Genetic jigsaw still makes sense
It is impossible to predict what characteristics your kids will inherit
IN the lead-up to the birth of our first child, I imagined — naively, and somewhat unscientifically — that she would turn out a 50-50 clone of her dad and me.
She’d look like us both, from different angles; her features drawn from ours equally and rearranged in an unalarming manner.
Her personality would be a reliably predictable selection of our own easily recognisable traits.
If you put her under a sort of genetic x-ray machine her brain and body would show up as neat, colour-coded sections inherited from her parents. Legs, Mum; arms, Dad. Eyes, Mum; hair, Dad. Spelling brain, Mum; maths brain, Dad. Love of writing lists, Mum; love of putting up tents, Dad. Sporting prowess ... blank.
And thus she would be immediately knowable to us, and we’d be pre-armed to deal with any parenting situation.
I admit it was a misguided notion. Blame the pregnancy hormones.
The first sign that my theory was bunkum was when she popped out blonde. No problem — we changed her name from the one we had preselected on the expectation that she’d be brunette. Crazy, I know.
Then she showed a hot temper in infancy. But we’re so mild-mannered! We were puzzled and a little nervous.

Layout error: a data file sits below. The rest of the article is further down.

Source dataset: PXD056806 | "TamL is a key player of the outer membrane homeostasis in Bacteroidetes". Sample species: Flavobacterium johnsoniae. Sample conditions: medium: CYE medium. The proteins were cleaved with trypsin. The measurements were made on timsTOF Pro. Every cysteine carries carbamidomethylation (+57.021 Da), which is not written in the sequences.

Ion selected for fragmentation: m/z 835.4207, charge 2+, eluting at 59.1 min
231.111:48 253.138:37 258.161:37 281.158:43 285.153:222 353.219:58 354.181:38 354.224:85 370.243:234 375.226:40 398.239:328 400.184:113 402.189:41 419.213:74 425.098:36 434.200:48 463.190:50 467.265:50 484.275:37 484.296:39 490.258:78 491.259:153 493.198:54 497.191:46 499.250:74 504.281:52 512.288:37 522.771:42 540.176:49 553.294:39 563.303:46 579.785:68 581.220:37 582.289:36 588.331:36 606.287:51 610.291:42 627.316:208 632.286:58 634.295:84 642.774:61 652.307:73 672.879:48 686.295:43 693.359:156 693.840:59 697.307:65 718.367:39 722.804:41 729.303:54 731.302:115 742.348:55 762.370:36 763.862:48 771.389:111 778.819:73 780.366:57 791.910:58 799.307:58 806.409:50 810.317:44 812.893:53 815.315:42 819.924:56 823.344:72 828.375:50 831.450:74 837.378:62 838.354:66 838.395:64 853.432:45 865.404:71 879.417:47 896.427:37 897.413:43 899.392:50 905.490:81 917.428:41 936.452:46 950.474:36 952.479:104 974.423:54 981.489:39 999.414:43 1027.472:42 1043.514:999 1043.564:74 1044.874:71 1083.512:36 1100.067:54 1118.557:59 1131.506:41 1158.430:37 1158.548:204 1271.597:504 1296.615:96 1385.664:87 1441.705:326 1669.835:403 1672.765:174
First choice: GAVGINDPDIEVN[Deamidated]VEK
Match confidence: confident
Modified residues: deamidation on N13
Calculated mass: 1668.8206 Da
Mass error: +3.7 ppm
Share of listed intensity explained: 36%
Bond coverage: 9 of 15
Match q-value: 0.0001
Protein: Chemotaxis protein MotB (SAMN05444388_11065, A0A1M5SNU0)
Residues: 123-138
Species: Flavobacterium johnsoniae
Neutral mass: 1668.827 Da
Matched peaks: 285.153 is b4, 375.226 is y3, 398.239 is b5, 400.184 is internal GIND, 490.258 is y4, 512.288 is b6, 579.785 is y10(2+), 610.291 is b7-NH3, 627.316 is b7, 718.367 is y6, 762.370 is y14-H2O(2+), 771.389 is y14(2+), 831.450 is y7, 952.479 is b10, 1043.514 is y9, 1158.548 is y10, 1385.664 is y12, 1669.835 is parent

She refused to sleep. But we are champion sleepers.
Then her hair went curly. Eh? It dawned on me that in fact a total stranger had emerged from my tummy, Alien- style, and suddenly rocked up to live at our place.
Who was she? You’d know more about a new flatmate found on the internet.
Of course, this is no newsflash to any parent or carer. Like adults, children are all fascinating, unfathomable individuals.
A friend of mine once lovingly described his infant as “the best pet ever”, and that’s true to an extent but at some stage it becomes apparent they’re autonomous human beings, with an internal life and a mind of their own.
Which is truly magical until you’re shouting at your three small autonomous humans for the 10th time to please get their shoes on.
I’m happy to report that, 10 glorious, muddling-onward years later, our daughter is her own delightful, easygoing person. I’m sure her teenage years will be a breeze. And at least some of the genetic jigsaw that I guessed at still makes sense.
The ice blue eyes come from the paternal grandpa. The red hair and the quiet grace I’ll gladly credit to her father.
The legs, the knicknack-hoarding and the terrible puns are mine alone.
But there’s the resemblance thing.
People say she looks like me (out of our three kids, we call her “the Murphy one”) but I fail to see it.
I suspect most parents are blind to these sorts of observations.
Sure, we can pick our offspring’s voice out of a crowd of 100 noisy kids but can’t tell if they’re our spitting image.
Or perhaps it’s just my dodgy vision — another little gift passed down from mother to daughter.
Pretty ordinary inheritance ... sorry, kid.
Who was she? You’d know more about a new flatmate found on the internet